§7. We know how the kholos or ‘anger’ of Achilles is stopped, cured, in the Iliad. The hero’s acceptance of his own impending death, fated for him once he has killed Hector, leads him to let go of his anger at the end of Rhapsody 24—once his emotions connect with the emotions of Priam, father of Hector, who sorrowfully accepts the death of his own son. Once the anger of Achilles stops, so too does his bestial behavior come to an end. He stops his vengeful attempts at mutilating the corpse of Hector, and his humanity as a hero is ultimately restored, as I argued in The Best of the Achaeans (Nagy 1979/1999 7§§22–23 = pp. 135–137). But how, on the other hand, is the kholos or ‘anger’ of the goddess stopped, cured? As I will now argue, the cure for this anger is the death of Hēraklēs. In other words, the death of the hero is the cause of the cure for Hērā, just as the anger of the goddess was the cause of his death.
§8. To start the argument, I must first note that the Homeric Iliad tracks two different myths about the anger of Hērā. One of these myths—the one to which the words of Achilles are referring in the verses I quoted from Rhapsody 18—tells about the anger felt by Hērā toward Hēraklēs. But there is another myth, all-pervasive in the Iliad, that tells about the anger felt by Hērā toward the Trojans in general—all on account of the Judgment of Paris. At verses 31–36 of Rhapsody 4, Zeus condemns this kind of anger, called kholos at verse 36, as a most bestial emotion, and the divine husband and brother of Hērā says here that the only cure for his divine wife and sister would be for her to devour the uncooked flesh of Priam and all the Trojans. The anger of Achilles against Hector and his Trojans is condemned in comparable terms by the god Apollo, who refers to the hero at verse 207 of Rhapsody 24 as a savage who devours uncooked flesh. Earlier, at verses 346–347 of Rhapsody 22, Achilles even brings himself to expressing, in his anger, a bestial desire to devour the uncooked flesh of the dying Hector.
§9. To be cured of this kind of bestial anger, Achilles will have to accept his own future death, and he does that in Rhapsody 24 of the Iliad. In the case of the goddess Hērā, however, the cure for her own bestial anger is more complicated. In one myth, centering on the Trojan War, it is not enough for her to accept the death of all Trojans: she will require it. And, similarly in the other myth involving the antagonism between Hērā and Hēraklēs, she will require the death of the hero. But, in this case, not only is her anger cured. Likewise cured is the wound caused by the arrow shot into her right breast by Hēraklēs in an incident retold at verses 392–394 of Rhapsody 5, analyzed in the previous post, at Classical Inquiries 2020.03.20, where we read that Hēraklēs wounded Hērā by shooting an arrow into her right breast, causing an incurable algos ‘pain’, highlighted at verse 394. When we look beyond this part of the myth, we can see what is left unsaid in the Iliad: once Hēraklēs is reborn, he is breast-fed by Hērā, and I highlighted in the previous post some relevant images from the ancient world. This benevolent gesture on the part of the goddess shows that the wound inflicted once upon a time by the arrow of Hēraklēs, incurable in the heroic world of myth, has been cured in the post-heroic world of ritual, where the pollutions retold in myth may be purged by way of re-enacting myth in ritual.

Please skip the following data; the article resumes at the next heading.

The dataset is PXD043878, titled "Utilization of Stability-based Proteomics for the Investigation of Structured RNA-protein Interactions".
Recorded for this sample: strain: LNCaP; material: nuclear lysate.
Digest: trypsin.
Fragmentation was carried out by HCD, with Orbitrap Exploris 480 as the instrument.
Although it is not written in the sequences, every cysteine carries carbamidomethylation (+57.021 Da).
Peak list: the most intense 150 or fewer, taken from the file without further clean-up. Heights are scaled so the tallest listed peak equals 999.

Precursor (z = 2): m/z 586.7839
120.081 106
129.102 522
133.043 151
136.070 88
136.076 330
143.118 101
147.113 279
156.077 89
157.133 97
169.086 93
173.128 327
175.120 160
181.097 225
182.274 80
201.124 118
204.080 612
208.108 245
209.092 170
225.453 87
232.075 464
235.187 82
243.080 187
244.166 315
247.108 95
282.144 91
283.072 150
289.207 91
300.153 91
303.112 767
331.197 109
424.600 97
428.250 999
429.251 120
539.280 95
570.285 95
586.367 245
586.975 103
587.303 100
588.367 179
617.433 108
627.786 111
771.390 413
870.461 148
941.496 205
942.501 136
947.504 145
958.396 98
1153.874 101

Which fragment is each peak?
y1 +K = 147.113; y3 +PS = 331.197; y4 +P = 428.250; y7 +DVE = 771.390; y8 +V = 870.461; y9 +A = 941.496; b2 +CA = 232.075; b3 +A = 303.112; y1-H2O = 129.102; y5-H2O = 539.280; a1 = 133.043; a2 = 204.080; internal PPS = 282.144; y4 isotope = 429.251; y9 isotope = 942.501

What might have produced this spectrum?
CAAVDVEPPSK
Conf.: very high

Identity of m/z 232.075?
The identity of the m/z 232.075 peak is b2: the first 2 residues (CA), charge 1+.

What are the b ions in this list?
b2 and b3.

§10. But how are we to imagine the sequence of mythological events leading from the wounding of the right breast of Hērā all the way to the breast-feeding of Hēraklēs by the goddess? To address this question, I make a start here by tracking some other myths that tell of Hērā in the act of breast-feeding: